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Operations technology

In addition to enforcement technologies, security systems must be administered, monitored, and maintained. Figure 1–4 shows your enterprise with the addition of video cameras to alert you to problems and give you the information necessary to manage those problems.

Figure 1–4 Operations technology helps monitor and administer your network.

User Administration. Most organizations use the tools delivered with each type of computer to add user accounts to each computer or to all of the computers of that type. In large organizations, that may result in hundreds of actions needed to add or delete the accounts associated with a single employee. Many organizations, lacking a central control mechanism, simply leave accounts in place after an employee has left the company. This results in a huge security risk. Some employees are unhappy when they leave. Others become unhappy after they leave. Former employees pay little attention to keeping information, such as passwords, secret.

Intrusion Detection. It sounds obvious that, if you are not looking for intruders, you are unlikely to see any that trespass on your computer systems. Unfortunately, most computer security failures remain undetected for long periods of time—some forever. Intrusion detection tools let you know when something suspicious is going on. Chapter 8, "Intrusion Detection," addresses intrusion detection.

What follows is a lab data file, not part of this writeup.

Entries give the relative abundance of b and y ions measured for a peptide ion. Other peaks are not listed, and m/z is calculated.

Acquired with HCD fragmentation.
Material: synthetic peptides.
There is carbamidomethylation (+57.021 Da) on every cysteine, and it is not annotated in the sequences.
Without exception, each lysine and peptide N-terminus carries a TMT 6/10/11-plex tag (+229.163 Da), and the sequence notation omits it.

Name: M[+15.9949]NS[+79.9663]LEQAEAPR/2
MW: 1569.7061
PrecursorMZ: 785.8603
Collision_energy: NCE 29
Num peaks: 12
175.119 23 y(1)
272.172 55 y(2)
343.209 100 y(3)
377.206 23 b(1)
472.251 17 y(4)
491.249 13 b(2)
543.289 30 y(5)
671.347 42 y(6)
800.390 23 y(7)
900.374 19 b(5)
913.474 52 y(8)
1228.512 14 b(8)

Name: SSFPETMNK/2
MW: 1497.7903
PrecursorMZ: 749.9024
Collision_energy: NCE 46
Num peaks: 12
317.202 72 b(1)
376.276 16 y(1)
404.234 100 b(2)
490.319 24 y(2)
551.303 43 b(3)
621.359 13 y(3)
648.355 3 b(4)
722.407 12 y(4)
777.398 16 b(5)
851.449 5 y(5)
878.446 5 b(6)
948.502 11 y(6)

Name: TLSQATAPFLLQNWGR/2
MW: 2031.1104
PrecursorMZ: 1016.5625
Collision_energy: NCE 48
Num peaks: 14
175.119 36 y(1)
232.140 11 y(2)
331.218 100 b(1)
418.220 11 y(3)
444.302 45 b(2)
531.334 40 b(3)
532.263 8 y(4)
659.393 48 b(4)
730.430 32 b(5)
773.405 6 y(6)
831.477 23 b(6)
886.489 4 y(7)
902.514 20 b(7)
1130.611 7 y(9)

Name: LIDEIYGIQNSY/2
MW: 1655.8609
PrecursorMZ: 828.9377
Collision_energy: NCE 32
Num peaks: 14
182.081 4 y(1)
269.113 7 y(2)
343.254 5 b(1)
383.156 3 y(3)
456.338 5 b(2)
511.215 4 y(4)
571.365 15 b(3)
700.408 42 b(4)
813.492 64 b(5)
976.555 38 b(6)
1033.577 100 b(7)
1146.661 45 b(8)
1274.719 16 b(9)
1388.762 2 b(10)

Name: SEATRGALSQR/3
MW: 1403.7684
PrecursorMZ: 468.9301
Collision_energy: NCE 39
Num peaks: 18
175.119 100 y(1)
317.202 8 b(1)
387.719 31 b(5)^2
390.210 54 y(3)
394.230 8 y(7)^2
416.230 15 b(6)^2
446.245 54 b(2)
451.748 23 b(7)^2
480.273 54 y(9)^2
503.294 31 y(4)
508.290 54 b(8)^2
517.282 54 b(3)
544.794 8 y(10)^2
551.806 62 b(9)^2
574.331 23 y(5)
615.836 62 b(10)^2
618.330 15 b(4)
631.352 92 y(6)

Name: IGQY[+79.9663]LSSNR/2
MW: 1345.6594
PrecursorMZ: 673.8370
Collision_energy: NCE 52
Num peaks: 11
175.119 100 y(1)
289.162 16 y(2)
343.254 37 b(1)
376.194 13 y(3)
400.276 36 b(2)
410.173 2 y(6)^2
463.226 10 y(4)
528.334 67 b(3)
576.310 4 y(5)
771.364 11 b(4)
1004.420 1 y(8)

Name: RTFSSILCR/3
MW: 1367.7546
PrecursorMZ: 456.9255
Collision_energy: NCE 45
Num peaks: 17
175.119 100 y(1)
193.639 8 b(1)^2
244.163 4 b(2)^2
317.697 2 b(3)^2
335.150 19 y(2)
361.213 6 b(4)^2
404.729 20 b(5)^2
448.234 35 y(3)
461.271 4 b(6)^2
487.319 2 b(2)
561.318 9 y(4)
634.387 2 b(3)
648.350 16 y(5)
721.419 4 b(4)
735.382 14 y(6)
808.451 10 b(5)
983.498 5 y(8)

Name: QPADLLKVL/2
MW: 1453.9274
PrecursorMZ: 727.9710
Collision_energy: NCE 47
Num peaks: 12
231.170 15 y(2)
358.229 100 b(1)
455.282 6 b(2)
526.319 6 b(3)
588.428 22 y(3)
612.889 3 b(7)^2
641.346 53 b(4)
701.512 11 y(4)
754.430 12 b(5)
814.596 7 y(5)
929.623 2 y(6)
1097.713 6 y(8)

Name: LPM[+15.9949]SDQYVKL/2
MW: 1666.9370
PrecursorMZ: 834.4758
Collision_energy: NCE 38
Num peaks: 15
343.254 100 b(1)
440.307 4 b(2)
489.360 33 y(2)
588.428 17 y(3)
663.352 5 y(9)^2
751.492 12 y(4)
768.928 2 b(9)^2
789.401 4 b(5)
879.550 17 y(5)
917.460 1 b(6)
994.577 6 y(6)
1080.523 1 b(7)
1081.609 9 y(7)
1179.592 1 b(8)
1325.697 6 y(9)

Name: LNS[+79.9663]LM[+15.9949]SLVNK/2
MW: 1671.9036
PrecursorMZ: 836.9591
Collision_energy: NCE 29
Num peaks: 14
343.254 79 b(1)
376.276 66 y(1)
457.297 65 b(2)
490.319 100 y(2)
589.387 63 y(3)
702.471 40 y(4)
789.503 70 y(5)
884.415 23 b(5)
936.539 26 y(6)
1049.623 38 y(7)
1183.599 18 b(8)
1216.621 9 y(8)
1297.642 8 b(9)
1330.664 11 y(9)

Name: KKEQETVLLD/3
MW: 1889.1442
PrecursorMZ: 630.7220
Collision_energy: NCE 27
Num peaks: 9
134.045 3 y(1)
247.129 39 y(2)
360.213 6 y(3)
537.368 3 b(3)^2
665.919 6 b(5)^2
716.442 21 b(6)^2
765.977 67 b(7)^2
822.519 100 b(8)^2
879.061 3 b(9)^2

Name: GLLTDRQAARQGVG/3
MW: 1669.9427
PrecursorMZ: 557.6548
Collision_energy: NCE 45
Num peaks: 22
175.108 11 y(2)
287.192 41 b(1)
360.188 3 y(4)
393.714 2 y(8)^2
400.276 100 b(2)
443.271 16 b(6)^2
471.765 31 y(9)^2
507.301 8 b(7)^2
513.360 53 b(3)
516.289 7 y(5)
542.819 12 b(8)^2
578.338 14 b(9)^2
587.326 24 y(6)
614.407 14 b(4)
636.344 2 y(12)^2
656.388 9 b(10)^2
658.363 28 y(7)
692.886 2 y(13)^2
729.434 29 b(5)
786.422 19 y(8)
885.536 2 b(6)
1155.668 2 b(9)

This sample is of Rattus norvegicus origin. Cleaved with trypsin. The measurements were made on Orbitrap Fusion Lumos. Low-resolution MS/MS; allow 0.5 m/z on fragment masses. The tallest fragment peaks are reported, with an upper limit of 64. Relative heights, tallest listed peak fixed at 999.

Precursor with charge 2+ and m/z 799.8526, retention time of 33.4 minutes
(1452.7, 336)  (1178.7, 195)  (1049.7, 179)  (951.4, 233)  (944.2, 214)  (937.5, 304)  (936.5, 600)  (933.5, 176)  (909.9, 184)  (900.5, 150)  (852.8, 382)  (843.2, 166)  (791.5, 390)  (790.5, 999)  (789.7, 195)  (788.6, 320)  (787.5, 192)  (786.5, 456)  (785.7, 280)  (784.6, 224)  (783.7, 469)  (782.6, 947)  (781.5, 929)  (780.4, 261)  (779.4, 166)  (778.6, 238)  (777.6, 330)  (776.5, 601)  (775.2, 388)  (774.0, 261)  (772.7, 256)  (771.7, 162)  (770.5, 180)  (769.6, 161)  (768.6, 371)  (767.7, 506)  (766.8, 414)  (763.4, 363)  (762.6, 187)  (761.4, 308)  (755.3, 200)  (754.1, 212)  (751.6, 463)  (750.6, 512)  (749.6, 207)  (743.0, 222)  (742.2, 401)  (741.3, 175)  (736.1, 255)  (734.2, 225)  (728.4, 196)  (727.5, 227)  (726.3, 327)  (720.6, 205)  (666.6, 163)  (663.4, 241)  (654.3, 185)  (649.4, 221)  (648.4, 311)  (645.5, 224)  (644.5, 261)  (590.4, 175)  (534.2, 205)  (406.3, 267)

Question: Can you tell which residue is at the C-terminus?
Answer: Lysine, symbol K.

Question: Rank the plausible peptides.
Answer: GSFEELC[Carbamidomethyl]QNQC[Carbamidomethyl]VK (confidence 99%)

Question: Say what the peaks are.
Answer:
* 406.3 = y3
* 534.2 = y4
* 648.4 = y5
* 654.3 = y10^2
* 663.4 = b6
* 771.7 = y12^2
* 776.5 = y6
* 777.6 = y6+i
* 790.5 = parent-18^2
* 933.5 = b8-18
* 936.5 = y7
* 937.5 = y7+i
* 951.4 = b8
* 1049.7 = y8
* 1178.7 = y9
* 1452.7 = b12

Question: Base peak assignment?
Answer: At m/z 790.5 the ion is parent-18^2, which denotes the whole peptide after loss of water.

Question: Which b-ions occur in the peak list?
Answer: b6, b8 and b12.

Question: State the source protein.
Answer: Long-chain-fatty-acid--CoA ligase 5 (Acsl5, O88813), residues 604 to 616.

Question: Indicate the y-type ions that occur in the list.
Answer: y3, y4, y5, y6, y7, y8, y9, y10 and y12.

Vulnerability Scanners. Any computer can be configured to secure or insecure. Simple changes while a computer is in production may compromise the security of the computer unintentionally (or intentionally). Scanners investigate the configuration of your computers and tell you whether any security holes have been opened. Chapter 6, "Vulnerability Scanners," provides more information on vulnerability scanners.

Virus Controls. A virus is a computer program that was designed to (1) move rapidly into many computers and (2) typically do some damage. The rapid movement from one computer to many of the computers to which one is connected is the behavior that caused these programs to be compared with viruses. The damage they do may vary from trivial to very serious. Controlling them requires a multipart antivirus strategy. Virus scanners are discussed in Chapter 7, "Virus Detection and Content Filters."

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